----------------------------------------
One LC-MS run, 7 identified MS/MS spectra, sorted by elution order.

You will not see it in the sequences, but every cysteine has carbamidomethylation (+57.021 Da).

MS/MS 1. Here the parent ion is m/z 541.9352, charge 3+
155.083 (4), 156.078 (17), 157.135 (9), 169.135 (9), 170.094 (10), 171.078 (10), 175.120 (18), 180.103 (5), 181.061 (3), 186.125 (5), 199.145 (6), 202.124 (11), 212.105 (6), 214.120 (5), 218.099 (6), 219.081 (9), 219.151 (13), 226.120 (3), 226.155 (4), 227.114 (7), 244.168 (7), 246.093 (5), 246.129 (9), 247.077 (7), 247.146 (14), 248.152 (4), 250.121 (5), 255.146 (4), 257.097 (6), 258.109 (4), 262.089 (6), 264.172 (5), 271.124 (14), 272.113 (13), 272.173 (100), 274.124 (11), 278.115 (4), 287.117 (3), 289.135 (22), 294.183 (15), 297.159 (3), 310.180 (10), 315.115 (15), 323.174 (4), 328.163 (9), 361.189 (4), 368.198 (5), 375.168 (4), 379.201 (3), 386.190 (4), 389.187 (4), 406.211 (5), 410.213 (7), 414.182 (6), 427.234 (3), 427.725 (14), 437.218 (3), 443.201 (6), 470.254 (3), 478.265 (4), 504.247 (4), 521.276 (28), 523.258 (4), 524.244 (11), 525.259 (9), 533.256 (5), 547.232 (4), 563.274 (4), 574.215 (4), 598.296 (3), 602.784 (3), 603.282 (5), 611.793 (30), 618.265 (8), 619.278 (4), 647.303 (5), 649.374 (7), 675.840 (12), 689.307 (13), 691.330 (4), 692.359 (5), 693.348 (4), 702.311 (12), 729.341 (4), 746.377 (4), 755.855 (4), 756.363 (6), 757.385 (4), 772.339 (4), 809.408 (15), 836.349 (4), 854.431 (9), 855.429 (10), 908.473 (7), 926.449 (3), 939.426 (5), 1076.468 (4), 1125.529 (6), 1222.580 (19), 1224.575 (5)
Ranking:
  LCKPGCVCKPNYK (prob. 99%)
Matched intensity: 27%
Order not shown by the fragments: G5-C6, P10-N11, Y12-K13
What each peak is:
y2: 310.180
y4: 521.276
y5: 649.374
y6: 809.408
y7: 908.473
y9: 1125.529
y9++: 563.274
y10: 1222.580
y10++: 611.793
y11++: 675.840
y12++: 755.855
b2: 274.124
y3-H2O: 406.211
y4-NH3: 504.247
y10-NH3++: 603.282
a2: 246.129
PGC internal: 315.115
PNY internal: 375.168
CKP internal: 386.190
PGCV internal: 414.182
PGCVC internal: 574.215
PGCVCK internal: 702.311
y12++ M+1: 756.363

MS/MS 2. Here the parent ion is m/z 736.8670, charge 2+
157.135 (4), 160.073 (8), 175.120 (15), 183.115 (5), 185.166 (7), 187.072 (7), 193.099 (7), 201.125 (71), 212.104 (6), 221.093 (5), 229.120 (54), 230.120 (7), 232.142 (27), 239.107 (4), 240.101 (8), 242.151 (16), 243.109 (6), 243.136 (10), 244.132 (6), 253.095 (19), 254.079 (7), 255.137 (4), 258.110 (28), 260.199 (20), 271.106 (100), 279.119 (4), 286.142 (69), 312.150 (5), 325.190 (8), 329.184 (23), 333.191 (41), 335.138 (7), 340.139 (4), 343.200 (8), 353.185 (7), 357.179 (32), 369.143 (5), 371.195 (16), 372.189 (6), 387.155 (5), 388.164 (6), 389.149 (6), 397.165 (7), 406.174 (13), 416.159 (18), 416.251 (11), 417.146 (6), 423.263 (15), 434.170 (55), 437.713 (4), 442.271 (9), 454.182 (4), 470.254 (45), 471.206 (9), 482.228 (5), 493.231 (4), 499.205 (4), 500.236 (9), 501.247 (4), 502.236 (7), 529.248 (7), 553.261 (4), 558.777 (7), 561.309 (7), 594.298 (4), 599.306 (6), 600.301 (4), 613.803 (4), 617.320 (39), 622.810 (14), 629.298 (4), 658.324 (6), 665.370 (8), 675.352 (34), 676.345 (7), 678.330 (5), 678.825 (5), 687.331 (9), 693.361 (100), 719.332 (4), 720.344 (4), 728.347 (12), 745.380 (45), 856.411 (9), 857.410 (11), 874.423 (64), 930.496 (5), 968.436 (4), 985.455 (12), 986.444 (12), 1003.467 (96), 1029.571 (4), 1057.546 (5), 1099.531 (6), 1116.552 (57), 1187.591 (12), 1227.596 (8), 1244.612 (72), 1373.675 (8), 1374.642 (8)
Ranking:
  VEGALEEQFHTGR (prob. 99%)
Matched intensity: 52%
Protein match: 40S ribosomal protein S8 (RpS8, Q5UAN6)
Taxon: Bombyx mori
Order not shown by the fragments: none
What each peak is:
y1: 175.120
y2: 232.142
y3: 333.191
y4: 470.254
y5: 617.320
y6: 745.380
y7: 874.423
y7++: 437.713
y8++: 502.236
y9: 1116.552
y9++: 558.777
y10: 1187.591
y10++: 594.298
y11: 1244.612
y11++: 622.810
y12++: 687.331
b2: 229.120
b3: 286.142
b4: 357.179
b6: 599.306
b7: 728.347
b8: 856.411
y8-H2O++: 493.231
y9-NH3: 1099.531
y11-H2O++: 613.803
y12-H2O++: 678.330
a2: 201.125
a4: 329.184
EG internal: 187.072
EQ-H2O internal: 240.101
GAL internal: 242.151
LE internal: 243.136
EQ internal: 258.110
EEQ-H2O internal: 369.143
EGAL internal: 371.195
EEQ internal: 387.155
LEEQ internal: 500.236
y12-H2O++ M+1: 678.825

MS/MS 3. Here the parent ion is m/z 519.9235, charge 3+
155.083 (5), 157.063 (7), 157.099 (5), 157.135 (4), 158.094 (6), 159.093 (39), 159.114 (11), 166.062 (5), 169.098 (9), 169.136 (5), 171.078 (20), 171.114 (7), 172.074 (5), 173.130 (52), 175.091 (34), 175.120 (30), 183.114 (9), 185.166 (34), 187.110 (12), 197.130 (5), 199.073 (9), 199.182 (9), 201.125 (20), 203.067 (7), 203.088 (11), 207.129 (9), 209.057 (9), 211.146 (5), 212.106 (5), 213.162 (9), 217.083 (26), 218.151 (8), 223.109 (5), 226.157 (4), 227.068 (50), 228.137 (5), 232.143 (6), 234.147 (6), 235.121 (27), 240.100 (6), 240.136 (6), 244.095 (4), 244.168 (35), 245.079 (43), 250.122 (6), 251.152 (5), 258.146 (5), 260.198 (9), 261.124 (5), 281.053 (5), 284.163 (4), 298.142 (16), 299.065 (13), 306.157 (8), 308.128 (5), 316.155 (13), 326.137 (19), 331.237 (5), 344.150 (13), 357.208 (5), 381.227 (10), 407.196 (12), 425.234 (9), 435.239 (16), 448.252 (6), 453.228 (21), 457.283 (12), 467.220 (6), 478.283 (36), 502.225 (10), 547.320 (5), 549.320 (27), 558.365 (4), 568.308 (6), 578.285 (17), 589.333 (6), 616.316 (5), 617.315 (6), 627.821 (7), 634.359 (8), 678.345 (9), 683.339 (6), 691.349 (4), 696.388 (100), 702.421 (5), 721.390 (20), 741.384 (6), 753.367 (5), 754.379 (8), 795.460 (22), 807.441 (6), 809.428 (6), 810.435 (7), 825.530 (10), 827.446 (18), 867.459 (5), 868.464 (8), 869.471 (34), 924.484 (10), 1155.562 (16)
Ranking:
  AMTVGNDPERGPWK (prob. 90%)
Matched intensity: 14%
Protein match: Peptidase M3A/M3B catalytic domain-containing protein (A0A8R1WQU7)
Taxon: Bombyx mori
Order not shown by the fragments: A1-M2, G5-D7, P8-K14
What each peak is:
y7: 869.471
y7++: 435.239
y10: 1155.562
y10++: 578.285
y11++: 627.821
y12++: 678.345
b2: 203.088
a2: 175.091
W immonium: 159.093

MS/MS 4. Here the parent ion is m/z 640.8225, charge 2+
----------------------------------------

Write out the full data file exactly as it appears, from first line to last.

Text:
One LC-MS run, 7 identified MS/MS spectra, sorted by elution order.

You will not see it in the sequences, but every cysteine has carbamidomethylation (+57.021 Da).

MS/MS 1. Here the parent ion is m/z 541.9352, charge 3+
155.083 (4), 156.078 (17), 157.135 (9), 169.135 (9), 170.094 (10), 171.078 (10), 175.120 (18), 180.103 (5), 181.061 (3), 186.125 (5), 199.145 (6), 202.124 (11), 212.105 (6), 214.120 (5), 218.099 (6), 219.081 (9), 219.151 (13), 226.120 (3), 226.155 (4), 227.114 (7), 244.168 (7), 246.093 (5), 246.129 (9), 247.077 (7), 247.146 (14), 248.152 (4), 250.121 (5), 255.146 (4), 257.097 (6), 258.109 (4), 262.089 (6), 264.172 (5), 271.124 (14), 272.113 (13), 272.173 (100), 274.124 (11), 278.115 (4), 287.117 (3), 289.135 (22), 294.183 (15), 297.159 (3), 310.180 (10), 315.115 (15), 323.174 (4), 328.163 (9), 361.189 (4), 368.198 (5), 375.168 (4), 379.201 (3), 386.190 (4), 389.187 (4), 406.211 (5), 410.213 (7), 414.182 (6), 427.234 (3), 427.725 (14), 437.218 (3), 443.201 (6), 470.254 (3), 478.265 (4), 504.247 (4), 521.276 (28), 523.258 (4), 524.244 (11), 525.259 (9), 533.256 (5), 547.232 (4), 563.274 (4), 574.215 (4), 598.296 (3), 602.784 (3), 603.282 (5), 611.793 (30), 618.265 (8), 619.278 (4), 647.303 (5), 649.374 (7), 675.840 (12), 689.307 (13), 691.330 (4), 692.359 (5), 693.348 (4), 702.311 (12), 729.341 (4), 746.377 (4), 755.855 (4), 756.363 (6), 757.385 (4), 772.339 (4), 809.408 (15), 836.349 (4), 854.431 (9), 855.429 (10), 908.473 (7), 926.449 (3), 939.426 (5), 1076.468 (4), 1125.529 (6), 1222.580 (19), 1224.575 (5)
Ranking:
  LCKPGCVCKPNYK (prob. 99%)
Matched intensity: 27%
Order not shown by the fragments: G5-C6, P10-N11, Y12-K13
What each peak is:
y2: 310.180
y4: 521.276
y5: 649.374
y6: 809.408
y7: 908.473
y9: 1125.529
y9++: 563.274
y10: 1222.580
y10++: 611.793
y11++: 675.840
y12++: 755.855
b2: 274.124
y3-H2O: 406.211
y4-NH3: 504.247
y10-NH3++: 603.282
a2: 246.129
PGC internal: 315.115
PNY internal: 375.168
CKP internal: 386.190
PGCV internal: 414.182
PGCVC internal: 574.215
PGCVCK internal: 702.311
y12++ M+1: 756.363

MS/MS 2. Here the parent ion is m/z 736.8670, charge 2+
157.135 (4), 160.073 (8), 175.120 (15), 183.115 (5), 185.166 (7), 187.072 (7), 193.099 (7), 201.125 (71), 212.104 (6), 221.093 (5), 229.120 (54), 230.120 (7), 232.142 (27), 239.107 (4), 240.101 (8), 242.151 (16), 243.109 (6), 243.136 (10), 244.132 (6), 253.095 (19), 254.079 (7), 255.137 (4), 258.110 (28), 260.199 (20), 271.106 (100), 279.119 (4), 286.142 (69), 312.150 (5), 325.190 (8), 329.184 (23), 333.191 (41), 335.138 (7), 340.139 (4), 343.200 (8), 353.185 (7), 357.179 (32), 369.143 (5), 371.195 (16), 372.189 (6), 387.155 (5), 388.164 (6), 389.149 (6), 397.165 (7), 406.174 (13), 416.159 (18), 416.251 (11), 417.146 (6), 423.263 (15), 434.170 (55), 437.713 (4), 442.271 (9), 454.182 (4), 470.254 (45), 471.206 (9), 482.228 (5), 493.231 (4), 499.205 (4), 500.236 (9), 501.247 (4), 502.236 (7), 529.248 (7), 553.261 (4), 558.777 (7), 561.309 (7), 594.298 (4), 599.306 (6), 600.301 (4), 613.803 (4), 617.320 (39), 622.810 (14), 629.298 (4), 658.324 (6), 665.370 (8), 675.352 (34), 676.345 (7), 678.330 (5), 678.825 (5), 687.331 (9), 693.361 (100), 719.332 (4), 720.344 (4), 728.347 (12), 745.380 (45), 856.411 (9), 857.410 (11), 874.423 (64), 930.496 (5), 968.436 (4), 985.455 (12), 986.444 (12), 1003.467 (96), 1029.571 (4), 1057.546 (5), 1099.531 (6), 1116.552 (57), 1187.591 (12), 1227.596 (8), 1244.612 (72), 1373.675 (8), 1374.642 (8)
Ranking:
  VEGALEEQFHTGR (prob. 99%)
Matched intensity: 52%
Protein match: 40S ribosomal protein S8 (RpS8, Q5UAN6)
Taxon: Bombyx mori
Order not shown by the fragments: none
What each peak is:
y1: 175.120
y2: 232.142
y3: 333.191
y4: 470.254
y5: 617.320
y6: 745.380
y7: 874.423
y7++: 437.713
y8++: 502.236
y9: 1116.552
y9++: 558.777
y10: 1187.591
y10++: 594.298
y11: 1244.612
y11++: 622.810
y12++: 687.331
b2: 229.120
b3: 286.142
b4: 357.179
b6: 599.306
b7: 728.347
b8: 856.411
y8-H2O++: 493.231
y9-NH3: 1099.531
y11-H2O++: 613.803
y12-H2O++: 678.330
a2: 201.125
a4: 329.184
EG internal: 187.072
EQ-H2O internal: 240.101
GAL internal: 242.151
LE internal: 243.136
EQ internal: 258.110
EEQ-H2O internal: 369.143
EGAL internal: 371.195
EEQ internal: 387.155
LEEQ internal: 500.236
y12-H2O++ M+1: 678.825

MS/MS 3. Here the parent ion is m/z 519.9235, charge 3+
155.083 (5), 157.063 (7), 157.099 (5), 157.135 (4), 158.094 (6), 159.093 (39), 159.114 (11), 166.062 (5), 169.098 (9), 169.136 (5), 171.078 (20), 171.114 (7), 172.074 (5), 173.130 (52), 175.091 (34), 175.120 (30), 183.114 (9), 185.166 (34), 187.110 (12), 197.130 (5), 199.073 (9), 199.182 (9), 201.125 (20), 203.067 (7), 203.088 (11), 207.129 (9), 209.057 (9), 211.146 (5), 212.106 (5), 213.162 (9), 217.083 (26), 218.151 (8), 223.109 (5), 226.157 (4), 227.068 (50), 228.137 (5), 232.143 (6), 234.147 (6), 235.121 (27), 240.100 (6), 240.136 (6), 244.095 (4), 244.168 (35), 245.079 (43), 250.122 (6), 251.152 (5), 258.146 (5), 260.198 (9), 261.124 (5), 281.053 (5), 284.163 (4), 298.142 (16), 299.065 (13), 306.157 (8), 308.128 (5), 316.155 (13), 326.137 (19), 331.237 (5), 344.150 (13), 357.208 (5), 381.227 (10), 407.196 (12), 425.234 (9), 435.239 (16), 448.252 (6), 453.228 (21), 457.283 (12), 467.220 (6), 478.283 (36), 502.225 (10), 547.320 (5), 549.320 (27), 558.365 (4), 568.308 (6), 578.285 (17), 589.333 (6), 616.316 (5), 617.315 (6), 627.821 (7), 634.359 (8), 678.345 (9), 683.339 (6), 691.349 (4), 696.388 (100), 702.421 (5), 721.390 (20), 741.384 (6), 753.367 (5), 754.379 (8), 795.460 (22), 807.441 (6), 809.428 (6), 810.435 (7), 825.530 (10), 827.446 (18), 867.459 (5), 868.464 (8), 869.471 (34), 924.484 (10), 1155.562 (16)
Ranking:
  AMTVGNDPERGPWK (prob. 90%)
Matched intensity: 14%
Protein match: Peptidase M3A/M3B catalytic domain-containing protein (A0A8R1WQU7)
Taxon: Bombyx mori
Order not shown by the fragments: A1-M2, G5-D7, P8-K14
What each peak is:
y7: 869.471
y7++: 435.239
y10: 1155.562
y10++: 578.285
y11++: 627.821
y12++: 678.345
b2: 203.088
a2: 175.091
W immonium: 159.093

MS/MS 4. Here the parent ion is m/z 640.8225, charge 2+